The office’s approach is modeled on King County’s Shots Fired project. Every year, 155 King County residents die from gunshots and another 150 are hospitalized, according to a report from the project presented at a work session of the Senate Law & Justice Committee last fall. This violence can cause lifelong trauma for survivors. The Shots Fired project applies a public health approach to firearm violence, with an emphasis on early intervention and prevention. SB 6288 applies the approach statewide.

“In the Legislature, we have been taking meaningful steps to transform our criminal justice system from a crisis response model to an early intervention and prevention model,” Dhingra said. “This bill is an important addition to that work.”

Having passed the House by a vote of 53-44 with a technical amendment, SB 6288 now returns to the Senate for a vote of concurrence.

  • Permalink Gallery

    Senate passes Dhingra bill to establish first-in-the-nation firearm violence prevention office

Senate passes Dhingra bill to establish first-in-the-nation firearm violence prevention office

February 18th, 2020|

Today, the Senate passed legislation to collect statewide data on firearm violence and fund innovative prevention programs in local communities.

Senate Bill 6288 would establish the first-in-the-nation Washington Office of Firearm Safety and Violence Prevention, which would work with law enforcement agencies and others to collect and centralize data on firearm violence, including suicide.

In addition, the office would administer the Washington Firearm Violence Intervention and Prevention Grant Program, a competitive process to fund evidence-based initiatives undertaken by cities and community-based organizations in Washington.

“This bill is about understanding where violence occurs in our communities and how we can intervene to address it—and making sure that we are helping victims of violence,” said Sen. Manka Dhingra (D-Redmond), the bill’s prime sponsor.

The office’s approach is modeled on King County’s Shots Fired project. Every year, 155 King County residents die from gunshots, and another 150 are hospitalized, according to a report from the project presented at a work session of the Senate Law & Justice Committee last fall. This violence also causes lifelong trauma for survivors. The Shots Fired project brings a public health approach to firearm violence, with an emphasis on early intervention and prevention. SB 6288 applies the approach statewide.

“In the Legislature, we have been taking meaningful steps to transform our criminal justice system from a crisis response model to an early intervention and prevention model,” Dhingra said. “This bill is an important addition to that work.”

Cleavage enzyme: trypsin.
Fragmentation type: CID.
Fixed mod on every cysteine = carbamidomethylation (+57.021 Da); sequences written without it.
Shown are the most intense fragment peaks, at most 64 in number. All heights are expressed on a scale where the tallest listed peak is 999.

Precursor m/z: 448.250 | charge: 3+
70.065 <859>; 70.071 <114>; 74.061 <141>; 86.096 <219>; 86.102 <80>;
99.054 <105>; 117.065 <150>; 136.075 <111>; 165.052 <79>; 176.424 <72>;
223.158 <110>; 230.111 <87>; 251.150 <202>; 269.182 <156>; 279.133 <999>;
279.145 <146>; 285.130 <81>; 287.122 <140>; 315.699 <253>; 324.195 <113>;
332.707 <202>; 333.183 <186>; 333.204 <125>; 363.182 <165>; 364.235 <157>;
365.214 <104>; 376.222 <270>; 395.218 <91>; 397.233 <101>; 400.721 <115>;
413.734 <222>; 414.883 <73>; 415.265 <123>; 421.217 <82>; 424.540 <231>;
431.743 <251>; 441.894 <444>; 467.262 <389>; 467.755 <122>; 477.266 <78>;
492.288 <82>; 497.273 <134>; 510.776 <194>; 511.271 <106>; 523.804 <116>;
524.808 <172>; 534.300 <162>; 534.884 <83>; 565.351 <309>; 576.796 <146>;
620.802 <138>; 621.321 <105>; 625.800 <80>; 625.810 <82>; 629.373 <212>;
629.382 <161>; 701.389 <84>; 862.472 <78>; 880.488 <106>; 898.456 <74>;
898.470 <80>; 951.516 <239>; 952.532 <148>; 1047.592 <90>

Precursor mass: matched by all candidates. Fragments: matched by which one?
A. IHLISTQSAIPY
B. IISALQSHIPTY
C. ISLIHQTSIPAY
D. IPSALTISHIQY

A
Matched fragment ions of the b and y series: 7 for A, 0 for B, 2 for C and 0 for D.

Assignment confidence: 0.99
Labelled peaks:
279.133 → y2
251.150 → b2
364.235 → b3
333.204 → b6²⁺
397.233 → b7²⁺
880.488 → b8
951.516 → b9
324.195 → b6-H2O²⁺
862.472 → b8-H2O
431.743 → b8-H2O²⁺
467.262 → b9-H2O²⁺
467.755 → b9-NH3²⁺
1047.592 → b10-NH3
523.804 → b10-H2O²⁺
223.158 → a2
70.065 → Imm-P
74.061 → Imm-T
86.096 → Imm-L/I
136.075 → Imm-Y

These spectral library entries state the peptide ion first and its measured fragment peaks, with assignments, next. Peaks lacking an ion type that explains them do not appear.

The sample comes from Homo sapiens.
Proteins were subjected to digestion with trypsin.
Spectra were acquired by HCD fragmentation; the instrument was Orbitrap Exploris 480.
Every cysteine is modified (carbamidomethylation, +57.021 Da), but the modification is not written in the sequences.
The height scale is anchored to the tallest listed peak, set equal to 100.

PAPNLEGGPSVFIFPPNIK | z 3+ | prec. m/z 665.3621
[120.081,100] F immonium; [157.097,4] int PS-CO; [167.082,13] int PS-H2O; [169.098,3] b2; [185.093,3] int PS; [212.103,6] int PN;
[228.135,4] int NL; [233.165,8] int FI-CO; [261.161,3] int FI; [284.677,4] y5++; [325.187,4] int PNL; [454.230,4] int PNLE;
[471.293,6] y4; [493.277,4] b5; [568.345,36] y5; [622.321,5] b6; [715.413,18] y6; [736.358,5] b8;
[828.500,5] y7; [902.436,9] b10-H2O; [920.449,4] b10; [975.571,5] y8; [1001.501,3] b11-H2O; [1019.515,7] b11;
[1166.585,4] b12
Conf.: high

Having passed the Senate on a vote of 25-23, SB 6288 now moves to the House of Representatives.

Senate passes Dhingra bill to help sexual assault survivors

February 5th, 2020|

OLYMPIA — A bill passed unanimously today by the Senate would improve the state’s medical and legal response in sexual assault cases.

Senate Bill 6158, sponsored by Sen. Manka Dhingra (D-Redmond), creates a task force to develop model protocols for hospitals and clinics across the state that would ensure a coordinated community response for sexual assault survivors.

“Sexual assault does more than just physical harm,” said Dhingra. “Survivors of these crimes are often dealing with an array of emotional as well as physical traumas that make the aftermath of a sexual assault a particularly vulnerable time. We have to make sure that their experience when they seek help does not continue to inflict more trauma.”

This bill will ensure that Washington state provides a set of evidence-based best practices for hospitals and clinics where sexual assault survivors are treated. The task force will bring together a broad range of groups to provide input and will be composed of legislators, sexual assault survivors, medical providers, judges, representatives of law enforcement, and local government officials, among others.

This is a further step in the Senate Democrats’ extended, multi-year effort to improve Washington state’s medical and legal response to sexual assault. Last year, the Legislature passed laws that extended the statute of limitations for sexual assault (SB 5649) and required hospitals that do not provide rape kits to inform survivors immediately so they can seek a kit at another hospital (HB 1016/SB 5910).

Having passed the Senate by a vote of 49-0, the bill now moves to the House of Representatives.